Are there hidden dangers to the so-called normalization of plus size? According to a new research, although it promotes body positivity, it may also undermine the efforts made to address the ongoing obesity problem.
‘Normalization’ Of Plus Size
In recent years, body positivity campaigns have given people of all sizes the confidence to embrace their own size and shape, without conforming to any supposed “ideal” body type and size. However, new research finds that the “normalization” of plus size actually poses hidden dangers of obesity as a result of weight underestimation.
Data from over 23,000 people were analyzed, and it was revealed that weight misperception has increased in England, meaning that there are now more people who tend to underestimate their weight status and are therefore less likely to make efforts to lose weight. Evidently, men with lower education levels and lower income are more at risk of this misperception.
The author found that in the almost two-decade period between 1997 and 2015, the number of people with weight misperception has risen. Specifically, this misperception has increased from 48.4 percent to 57.9 percent among men, while the number has risen from 24.5 percent to 30.6 percent among women. Moreover, this trend was also apparent in individuals who are classified as obese, as the weight perception of obese men almost doubled from 6.6 percent in 1997 to 12 percent in 2015.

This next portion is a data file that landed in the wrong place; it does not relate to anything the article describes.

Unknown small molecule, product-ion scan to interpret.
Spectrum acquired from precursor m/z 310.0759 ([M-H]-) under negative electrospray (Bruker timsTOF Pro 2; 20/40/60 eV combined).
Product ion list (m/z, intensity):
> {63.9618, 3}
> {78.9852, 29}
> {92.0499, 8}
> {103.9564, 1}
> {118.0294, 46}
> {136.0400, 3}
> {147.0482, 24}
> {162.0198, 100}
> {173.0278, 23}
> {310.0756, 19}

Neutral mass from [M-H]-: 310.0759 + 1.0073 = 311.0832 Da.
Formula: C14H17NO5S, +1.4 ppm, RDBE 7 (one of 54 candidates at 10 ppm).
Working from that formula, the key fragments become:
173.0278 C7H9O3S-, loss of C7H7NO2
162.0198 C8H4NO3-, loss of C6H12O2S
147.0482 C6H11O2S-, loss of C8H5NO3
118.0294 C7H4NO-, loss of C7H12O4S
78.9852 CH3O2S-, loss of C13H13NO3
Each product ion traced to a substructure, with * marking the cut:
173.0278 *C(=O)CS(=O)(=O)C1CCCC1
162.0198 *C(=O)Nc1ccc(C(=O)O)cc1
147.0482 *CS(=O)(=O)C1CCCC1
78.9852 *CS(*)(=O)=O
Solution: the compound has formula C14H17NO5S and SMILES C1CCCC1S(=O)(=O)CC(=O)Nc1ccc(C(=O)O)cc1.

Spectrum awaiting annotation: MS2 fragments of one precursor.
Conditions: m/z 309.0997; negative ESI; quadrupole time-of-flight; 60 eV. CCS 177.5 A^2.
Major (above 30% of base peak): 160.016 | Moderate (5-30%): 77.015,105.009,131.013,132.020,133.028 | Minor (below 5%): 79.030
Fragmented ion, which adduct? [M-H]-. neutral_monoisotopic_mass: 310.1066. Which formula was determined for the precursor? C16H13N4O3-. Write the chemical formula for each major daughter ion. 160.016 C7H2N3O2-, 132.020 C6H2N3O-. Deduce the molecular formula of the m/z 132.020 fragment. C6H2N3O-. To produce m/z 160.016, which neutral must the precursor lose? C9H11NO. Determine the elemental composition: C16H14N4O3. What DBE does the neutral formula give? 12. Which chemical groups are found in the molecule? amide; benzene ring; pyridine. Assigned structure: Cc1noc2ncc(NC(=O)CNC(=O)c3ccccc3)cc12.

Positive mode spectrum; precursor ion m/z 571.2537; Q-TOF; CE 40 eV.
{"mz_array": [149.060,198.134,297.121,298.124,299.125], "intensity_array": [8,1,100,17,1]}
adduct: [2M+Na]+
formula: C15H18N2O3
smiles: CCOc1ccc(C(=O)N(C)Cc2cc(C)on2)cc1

Undermining Obesity Problem Efforts
The data also revealed that the individuals who tend to misperceive their weights are actually 85 percent less likely to try to lose weight as compared to those who more accurately perceive their weight status. According to the author, the results are worrying especially amid the ongoing obesity problem in the United Kingdom. In fact, a 2017 report revealed that 63 percent of adults in the UK are actually obese.
The author of the study, Dr. Raya Muttarak, believes that it is imperative to identify those who are more prone to weight misperception and design more specific strategies that target their specific needs. For instance, as the results revealed that people with lower income and education are more prone to such misperceptions, targeting their needs such as access to health care and healthier foods should be addressed.
“The causes of socioeconomic inequalities in obesity are complex. Not only does access to health care services matter, but socioeconomic determinants related to living and working conditions and health literacy also substantially influence health and health behaviours,” said Dr. Muttarak.
The study is published in the journal Obesity.
Body Mass Index
It’s worth noting that weight status is often categorized using the body mass index (BMI), which helps identify whether a person is underweight, healthy, overweight, or obese. A high BMI may indicate fatness, but it is not a diagnostic tool that assesses a person’s health.
To determine if a person’s BMI is a health risk, further diagnostic assessments and procedures must be done, which is why access to health care is one of the important factors in the efforts against the obesity problem.